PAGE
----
"The basic contractual nature of matrimonial agreements has long been recognized." Pacifico v. Pacifico, 190 N.J. 258, 265 (2007). Although "'the law grants particular leniency to agreements made in the domestic arena,' thus allowing 'judges greater discretion when interpreting such agreements[,]' . . . [a]s a general rule, courts should enforce contracts as the parties intended." Id. at 266. Where the terms of a contract are unambiguous, "the court must enforce it as written." County of Morris v. Fauver, 153 N.J. 80, 103 (1998) (citation omitted).

"Settlement agreements in matrimonial matters, being 'essentially consensual and voluntary in character, . . . [are] entitled to considerable weight with respect to their validity and enforceability' in equity, provided they are fair and just."

Dolce v. Dolce, 383 N.J. Super. 11, 20 (App. Div. 2006) (quoting Petersen v. Petersen, 85 N.J. 638, 642 (1981)); see also Lepis v. Lepis, 83 N.J. 139, 153 (1980); Berkowitz v. Berkowitz, 55 N.J. 564, 569 (1970); Schlemm v. Schlemm, 31 N.J. 557, 581-82 (1960).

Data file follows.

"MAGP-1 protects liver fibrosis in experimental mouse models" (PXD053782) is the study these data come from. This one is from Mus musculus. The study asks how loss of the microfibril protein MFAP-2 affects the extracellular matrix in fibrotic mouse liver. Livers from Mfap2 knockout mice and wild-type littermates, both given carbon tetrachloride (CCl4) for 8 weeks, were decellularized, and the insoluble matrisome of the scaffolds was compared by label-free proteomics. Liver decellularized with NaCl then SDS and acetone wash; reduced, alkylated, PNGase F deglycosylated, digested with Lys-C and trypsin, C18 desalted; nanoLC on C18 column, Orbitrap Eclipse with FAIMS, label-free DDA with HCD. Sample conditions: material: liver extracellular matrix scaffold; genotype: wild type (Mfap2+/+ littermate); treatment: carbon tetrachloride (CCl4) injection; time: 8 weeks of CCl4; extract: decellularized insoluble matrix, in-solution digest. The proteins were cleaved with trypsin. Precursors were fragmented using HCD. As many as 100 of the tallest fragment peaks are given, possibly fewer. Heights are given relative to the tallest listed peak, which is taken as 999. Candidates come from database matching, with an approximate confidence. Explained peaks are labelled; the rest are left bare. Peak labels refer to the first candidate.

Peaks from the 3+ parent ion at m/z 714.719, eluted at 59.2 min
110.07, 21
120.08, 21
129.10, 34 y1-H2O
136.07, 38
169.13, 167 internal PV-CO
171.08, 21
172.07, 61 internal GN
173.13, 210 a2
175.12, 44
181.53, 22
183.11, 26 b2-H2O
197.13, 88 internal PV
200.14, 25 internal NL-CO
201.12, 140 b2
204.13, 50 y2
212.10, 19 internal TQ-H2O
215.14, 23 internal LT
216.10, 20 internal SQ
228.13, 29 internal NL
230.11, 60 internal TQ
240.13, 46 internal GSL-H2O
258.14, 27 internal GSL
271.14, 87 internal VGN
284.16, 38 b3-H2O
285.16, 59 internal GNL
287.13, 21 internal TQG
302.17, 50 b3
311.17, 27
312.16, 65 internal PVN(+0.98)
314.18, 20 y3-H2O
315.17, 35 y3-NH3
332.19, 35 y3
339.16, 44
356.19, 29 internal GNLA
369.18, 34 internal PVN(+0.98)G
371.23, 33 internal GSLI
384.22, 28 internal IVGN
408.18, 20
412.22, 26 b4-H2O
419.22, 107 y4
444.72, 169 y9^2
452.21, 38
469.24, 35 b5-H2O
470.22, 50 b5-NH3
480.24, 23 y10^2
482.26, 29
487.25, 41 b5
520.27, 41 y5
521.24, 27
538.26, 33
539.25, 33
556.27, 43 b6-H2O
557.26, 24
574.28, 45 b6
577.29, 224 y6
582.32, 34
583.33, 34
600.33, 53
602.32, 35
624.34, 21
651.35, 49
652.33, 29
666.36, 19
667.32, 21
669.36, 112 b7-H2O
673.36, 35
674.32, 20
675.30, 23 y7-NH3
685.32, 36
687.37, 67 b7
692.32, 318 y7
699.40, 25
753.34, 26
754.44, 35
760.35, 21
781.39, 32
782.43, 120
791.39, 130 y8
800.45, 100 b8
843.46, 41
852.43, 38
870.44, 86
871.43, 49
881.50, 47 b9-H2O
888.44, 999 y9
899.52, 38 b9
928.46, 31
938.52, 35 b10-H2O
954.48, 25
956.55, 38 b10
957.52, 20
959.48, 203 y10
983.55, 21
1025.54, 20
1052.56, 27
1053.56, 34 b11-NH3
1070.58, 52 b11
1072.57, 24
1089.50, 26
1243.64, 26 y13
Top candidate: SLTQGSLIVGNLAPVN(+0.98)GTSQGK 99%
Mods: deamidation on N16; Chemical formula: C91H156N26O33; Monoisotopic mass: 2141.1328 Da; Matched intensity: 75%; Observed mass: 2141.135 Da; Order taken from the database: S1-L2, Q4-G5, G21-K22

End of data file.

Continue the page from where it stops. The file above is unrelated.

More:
Separation agreements "'are generally favored by the courts as a peaceful means of terminating marital strife and discord so long as they are not against public policy.'" Dolce, supra, 383 N.J. Super. at 20 (quoting Konzelman v. Konzelman, 158 N.J. 185, 193 (1999)); see also Weishaus v. Weishaus, 180 N.J. 131, 143 (2004). "And while incorporation of a PSA into a divorce decree does not render it immutable, nor its terms solely governed by contract law, nevertheless, if found to be fair and just, it is specifically enforceable in equity." Eaton v. Grau, 368 N.J. Super. 215, 224 (App. Div. 2004) (citations omitted).